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What Type of Hosting are available?

With more than 30,000 companies to choose from, picking the right host isn't easy. To simplify issues, we've split the market into three broad categories: DIY hosts for newbies, high-volume providers that sell shared hosting accounts to thousands of users, and high-end vendors of dedicated servers, which provide nearly unlimited amounts of space, machines, bandwidth, and support for large-scale Web operations.
Discount do-it-yourself hosts
Millions of Netizens call sites such as GeoCities or Homestead their home on the Net. And why not? These hosting sites are both easy and cheap--in fact, you can still get a free hosting account on GeoCities if you don't mind an ad flashing on your page. Ad-free sites start around $5 per month; they include 25MB to store files on your site and 5GB of bandwidth per month but no e-mail; as you pay more, you can add more goodies, including basic e-commerce tools--perfect for selling homemade goods, your collection of old baseball cards, or other hobbyist endeavors. But their cookie-cutter design templates and limited bandwidth and storage offerings will leave serious users hungry for more.

Monthly fee: $5 to $35
Bandwidth: 5GB to 10GB per month
Storage: 25MB to 300MB
E-mail accounts: 0 to 10
Other tools: An FTP (file transfer protocol) site makes uploading files easier and faster; the option to receive payments via PayPal saves you fees associated with credit card authorizations.
Best for: Very small online shops and newbies who don't want to learn HTML.

Shared hosting
Want your fair share of the Web? Vendors such as Affinity, CI Host, and Interland would be happy to sell you a piece. The vast majority of the world's Web sites employ a shared hosting provider, where hundreds of individual sites live on one enterprise-level machine. Here, there is an equally vast range of offerings, from packages with a hundred megabytes of bandwidth and a handful of e-mail accounts to unlimited amounts of everything. You may have to pay a start-up fee of $25 or more for a shared host, and your tech-support experience can vary wildly. The big shared hosts, such as CI Host, also offer dedicated servers, so you can move up the scale as your business grows. If your bandwidth and storage needs are exploding but you can't afford the expense or the maintenance of a dedicated server, you can often opt for a virtual private server, a storage- and bandwidth-rich machine that only a handful of users share.

Monthly fee: $10 to $300
Bandwidth: 5GB to 100GB per month
Storage: 50MB to 120GB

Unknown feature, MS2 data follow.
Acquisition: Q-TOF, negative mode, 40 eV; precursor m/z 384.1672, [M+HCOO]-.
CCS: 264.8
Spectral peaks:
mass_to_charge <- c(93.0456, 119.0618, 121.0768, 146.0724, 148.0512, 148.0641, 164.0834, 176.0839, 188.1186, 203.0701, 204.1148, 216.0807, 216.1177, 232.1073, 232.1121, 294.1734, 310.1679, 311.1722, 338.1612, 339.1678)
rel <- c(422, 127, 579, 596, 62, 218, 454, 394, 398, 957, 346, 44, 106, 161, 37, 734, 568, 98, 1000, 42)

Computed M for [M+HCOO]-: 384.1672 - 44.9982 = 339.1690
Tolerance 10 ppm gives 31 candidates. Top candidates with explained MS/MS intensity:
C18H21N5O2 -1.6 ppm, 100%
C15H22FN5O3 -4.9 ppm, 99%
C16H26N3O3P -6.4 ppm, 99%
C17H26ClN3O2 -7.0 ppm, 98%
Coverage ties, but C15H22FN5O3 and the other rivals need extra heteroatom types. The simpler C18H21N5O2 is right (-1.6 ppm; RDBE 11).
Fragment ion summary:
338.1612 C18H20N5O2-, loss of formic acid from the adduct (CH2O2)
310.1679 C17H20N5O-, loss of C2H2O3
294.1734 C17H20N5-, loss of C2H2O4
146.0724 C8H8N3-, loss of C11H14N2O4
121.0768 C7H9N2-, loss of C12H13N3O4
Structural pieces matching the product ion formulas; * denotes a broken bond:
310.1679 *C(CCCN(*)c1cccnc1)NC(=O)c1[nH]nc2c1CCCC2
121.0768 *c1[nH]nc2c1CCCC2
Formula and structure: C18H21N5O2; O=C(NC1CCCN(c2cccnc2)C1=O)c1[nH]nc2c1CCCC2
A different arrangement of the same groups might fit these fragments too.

E-mail accounts: 5 to 100
Other tools: E-commerce suites, traffic analysis, marketing, design.
Best for: Small businesses that don't have a dedicated Web know-it-all or an IT department; large businesses with simple Web site needs.

Dedicated hosting
Dedicated hosting means just that: the server is yours and yours alone. Providers such as Rackspace, INetU, and Fry will lease you a bare-bones Linux box for $200 to $500 per month. But if you have a large or complex Web site, you'll likely use multiple servers for Web pages, e-mail, databases, and streaming media; monthly fees can hit six figures on the high end. There are two types of dedicated host: unmanaged (or self-managed), where the host provides the equipment but you maintain it and your site; and managed hosting, where the provider also keeps your server online and up-to-date with the latest security patches--usually for more money. Many providers in this space also sell colocation services where you bring the servers and staff, while they provide a secure facility with rack space, electricity, and all the bandwidth you can eat. With managed hosting, you're really paying for peace of mind: state-of-the-art security, multiple redundant systems, load balancing for spikes in traffic, tenacious backup, and 24/7 access to a live human who can bring your site back when it crashes at 3 a.m.
Monthly fee: $200 to six figures
Bandwidth: 15GB to all you can eat per month
Storage: 40GB and up
E-mail accounts: Unlimited
Other tools: E-commerce, traffic management, site monitoring, site-design services, search tools, firewall, intrusion detection, and just about any other tool you can think of.
Best for: Large enterprises, e-commerce sites, or Web-centric small to medium-size businesses.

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